Several countries have deployed a CBDC, including The Bahamas and Nigeria. While no major economy had launched one prior to this year, the People’s Republic of China was determined to be the first. There is always a first mover advantage, and China was willing to have the yuan as the first CBDC among competitors, such as the US, Europe, and Japan. A crucial factor at play here is driving innovation and disrupting the payment ecosystem, while preserving the safe and efficient functioning of the payment ecosystem. The main question being asked is, how will these growing CBDCs impact current payment providers?
We’ve already seen early partnerships unfold, including Tencent-owned WeChat’s support of China’s digital yuan, e-CNY. This is an interesting move from the country’s largest messaging app and payment service, as, in effect, they are potentially cannibalising their own systems by allowing customers to use the digital yuan instead of their own existing payment options.
The People’s Bank of China (PBoC) declared the digital yuan as a retail CBDC aimed at domestic retail payment demands. However, it has also been made explicit that it will explore ways to improve cross-border payments. Since its original conception in 2014, the digital yuan has been tried, tested, and modified over the years, and the Beijing Winter Olympics in early 2022 was the perfect lab to test how foreigners could access and use the digital yuan for their payments while in China. And as we wave goodbye to this year’s momentous games, reports show that payments of about 2 million digital yuan, equivalent to over $315,000, were made every day at the Olympics.
There are exciting things to come out of the development of digital currencies, and partnerships established with tech vendors are accelerating the roll out process, but will it all be smooth sailing? And what can we expect in the years to come?
The biggest obstacles
There are potential short- and long-term challenges when rolling out a CBDC, especially as organisations and countries alike are never sure of how the economy will embrace change.
The PBoC is well-aware that its population is used to make digital payments, with about half of the point-of-sale payments made with a mobile wallet or app. Such an adoption of digital payments by the people is due to the work of two big techs, Alibaba and Tencent. Their apps, Alipay and WeChat Pay, account for about 94% of the mobile payments market. As a result, PBoC is leveraging its digital yuan with the work of Chinese big techs.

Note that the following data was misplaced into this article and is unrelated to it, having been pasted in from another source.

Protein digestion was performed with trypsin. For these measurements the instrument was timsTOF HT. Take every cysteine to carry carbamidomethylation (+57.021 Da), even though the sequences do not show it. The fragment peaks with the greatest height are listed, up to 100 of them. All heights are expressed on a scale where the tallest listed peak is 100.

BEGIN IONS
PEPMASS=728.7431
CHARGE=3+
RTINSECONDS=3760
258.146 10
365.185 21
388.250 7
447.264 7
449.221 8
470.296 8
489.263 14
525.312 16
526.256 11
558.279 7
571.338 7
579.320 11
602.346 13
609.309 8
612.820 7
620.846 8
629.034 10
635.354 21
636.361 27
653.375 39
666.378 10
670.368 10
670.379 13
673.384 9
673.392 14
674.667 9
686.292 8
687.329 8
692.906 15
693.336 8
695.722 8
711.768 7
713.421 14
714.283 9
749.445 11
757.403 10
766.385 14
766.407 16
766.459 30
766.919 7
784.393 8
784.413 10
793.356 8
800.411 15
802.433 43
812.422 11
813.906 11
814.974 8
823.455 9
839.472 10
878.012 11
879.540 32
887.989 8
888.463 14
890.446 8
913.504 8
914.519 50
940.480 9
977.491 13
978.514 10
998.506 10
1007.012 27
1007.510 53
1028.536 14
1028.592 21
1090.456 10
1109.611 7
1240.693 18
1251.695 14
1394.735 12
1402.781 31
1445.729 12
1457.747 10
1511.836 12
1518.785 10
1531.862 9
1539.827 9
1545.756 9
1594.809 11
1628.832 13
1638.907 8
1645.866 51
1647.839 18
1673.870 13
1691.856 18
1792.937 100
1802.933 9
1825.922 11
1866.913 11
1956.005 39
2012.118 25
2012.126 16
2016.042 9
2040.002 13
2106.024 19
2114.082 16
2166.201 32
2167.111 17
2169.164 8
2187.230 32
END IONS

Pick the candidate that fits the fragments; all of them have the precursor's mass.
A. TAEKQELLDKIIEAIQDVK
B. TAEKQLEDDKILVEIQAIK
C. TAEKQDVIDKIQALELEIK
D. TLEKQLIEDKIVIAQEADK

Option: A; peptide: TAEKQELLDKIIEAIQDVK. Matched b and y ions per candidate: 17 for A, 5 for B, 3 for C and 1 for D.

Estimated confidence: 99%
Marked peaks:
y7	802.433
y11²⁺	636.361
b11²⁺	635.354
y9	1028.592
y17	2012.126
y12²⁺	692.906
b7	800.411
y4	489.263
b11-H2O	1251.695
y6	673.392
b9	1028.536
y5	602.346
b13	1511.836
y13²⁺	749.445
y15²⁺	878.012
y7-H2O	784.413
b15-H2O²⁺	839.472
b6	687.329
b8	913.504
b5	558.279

The PBoC has declared that the digital yuan adopts a centralised management model and a two-tier operation system. The right to issue belongs to the state, whereas authorised operators and other commercial institutions exchange and circulate the digital yuan to the public. Therefore, apparently, big techs and their apps will be part of the operational system of the digital yuan. If that is the case, online payments will be possible as usual, and Alipay and WeChat Pay will be able to operate with and promote the digital yuan.
What are the global implications of the digital yuan?
It is rather natural that Beijing wants all businesses using the digital yuan, especially during major international events, like the past Winter Olympics. As before, the games were the perfect showcase for a retail CBDC that is to be tested for efficiency and safety. If western businesses are able to join the Chinese payment system in a seamless and efficient manner through the digital yuan, this will be a success case in worldwide press.
A successful rollout of the digital yuan is one of many steps in the internationalisation of the Chinese economy. The fundamentals, along with the efficiency and openness of the Chinese economy, will determine the internationalisation of the Chinese yuan too.
All in all, the digitalisation of the yuan could aid China to better position itself in the global financial ecosystem. However, to be clear, there is more to global financial hegemony than the rollout of a digital version of the currency, especially when the aim of the digital yuan has been reported to be domestic retail payments.
Ultimately however, CBDCs have the power to shape the future of money. We can expect to see greater movement in the years to come, especially as the EU and other national bodies prepare to roll out their own version of digital currency.
So, watch this space.